Latrice Royale & Kenya Michaels: “Natural Woman” (Aretha Franklin) Latrice Royale is one of the most loved and most memorable queens on the show, and her Aretha Franklin lip sync against Little Kenya Michaels was absolutely chilling. While Kenya bounced around the stage like a bunny in heat, Latrice barely moved from her place, letting her face do all the talking. At that moment, Latrice was Aretha.
Raja & Carmen Carrera: “Straight Up” (Paula Abdul) The awesome Alexis Mateo flat out referred to Raja and Carmen Carrera’s lip sync as soft porn, so that should tell you enough. The 2 “Heathers” were gutted to have to go up against each other, but ended up turning out one of the most memorable performances in RuPaul’s lip sync history. From Carmen stripping down to virtually nothing and Raja leaving her lipstick mark Carmen’s shoulder, this lip synch was straight up hot.
Raven & Jujubee: “Dancing On My Own” (Robyn) In the All Stars season, squirrelfriends Raven and Jujubee were forced to lip sync against each other to Robyn’s “Dancing On My Own.” The lip sync was extremely emotional, with Jujubee and Raven barely even having any oomph in them left to compete against each other. The performance was so moving that RuPaul uttered the magic words to both queens: “Chante, you both stay.”
Alyssa Edwards & Coco Montrese: “Cold Hearted” (Paula Abdul) This was it, guys!! One of the most anticipated sync-offs in Drag Race history. Alyssa Edwards and Coco Montrese made no secret of their history-laden, drama-filled beef with each other that seemed to transcend countries, eons, and wars. Although both queens had their ups and downs, they had somehow managed to avoid being pitted against each other in the be-all end-all lip sync… until now. Paula Abdul’s “Cold Hearted” was ridiculously apt for the 2 stars and though Coco got to stay, Alyssa left us with some of the best moments from the show (see: “… Back rolls?”)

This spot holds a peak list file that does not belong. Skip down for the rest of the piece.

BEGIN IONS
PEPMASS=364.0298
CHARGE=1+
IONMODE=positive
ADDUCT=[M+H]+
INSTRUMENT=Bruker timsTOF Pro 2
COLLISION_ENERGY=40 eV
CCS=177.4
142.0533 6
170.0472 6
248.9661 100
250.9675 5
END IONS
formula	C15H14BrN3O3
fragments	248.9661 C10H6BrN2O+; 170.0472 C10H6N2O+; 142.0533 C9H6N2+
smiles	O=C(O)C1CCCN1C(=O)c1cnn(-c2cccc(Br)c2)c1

Roxxxy Andrews & Alyssa Edwards: “Whip My Hair” (Willow Smith)The only time we actually wanted to listen to “Whip My Hair” was during Roxxxy and Alyssa’s crazy lip sync to it. The performance was full of helicopter hair-flinging and sharp dance moves, but when Roxxxy took off her wig only to reveal another wig underneath (!!!!), even RuPaul’s jaw dropped to the floor. Roxxxy may have been petty at times, but she could bring it like no other. The legendary lip sync marked the first time that RuPaul let both contestants stay, because even she knew that all that hair-flipping was no joke.
Manila Luzon & Delta Work: “MacArthur Park” (Donna Summers) What the hell was Manila on during this lip sync? No one will ever know, but we do know that whatever it was, it helped her churn out one of the weirdest yet fiercest performances ever. Looking smoking hot in her yellow Big Bird dress, Manila turned it up all the way – we’re talking eyes popping out, mouth wide open, arms to the sky, crazy queen realness. Her performance was so good that she ended up sending fellow “Heather,” Delta Work, home.
Jinkx Monsoon & Detox: “Malambo No. 1” (Yma Sumac) Hands down one of the greatest lip syncs of all time – the lovable Jinkx Monsoon and the incomparable Detox. The showdown was bound to be intense, since both queens were extremely talented in completely different ways. As fiercely as Detox was bringing it, though, Jinkx stole the show without question. “Malambo No. 1” was made for Jinkx – her over-the-top character and goofy personality complemented her crazy awesome dance moves, and even the always-perfect Detox couldn’t even come close.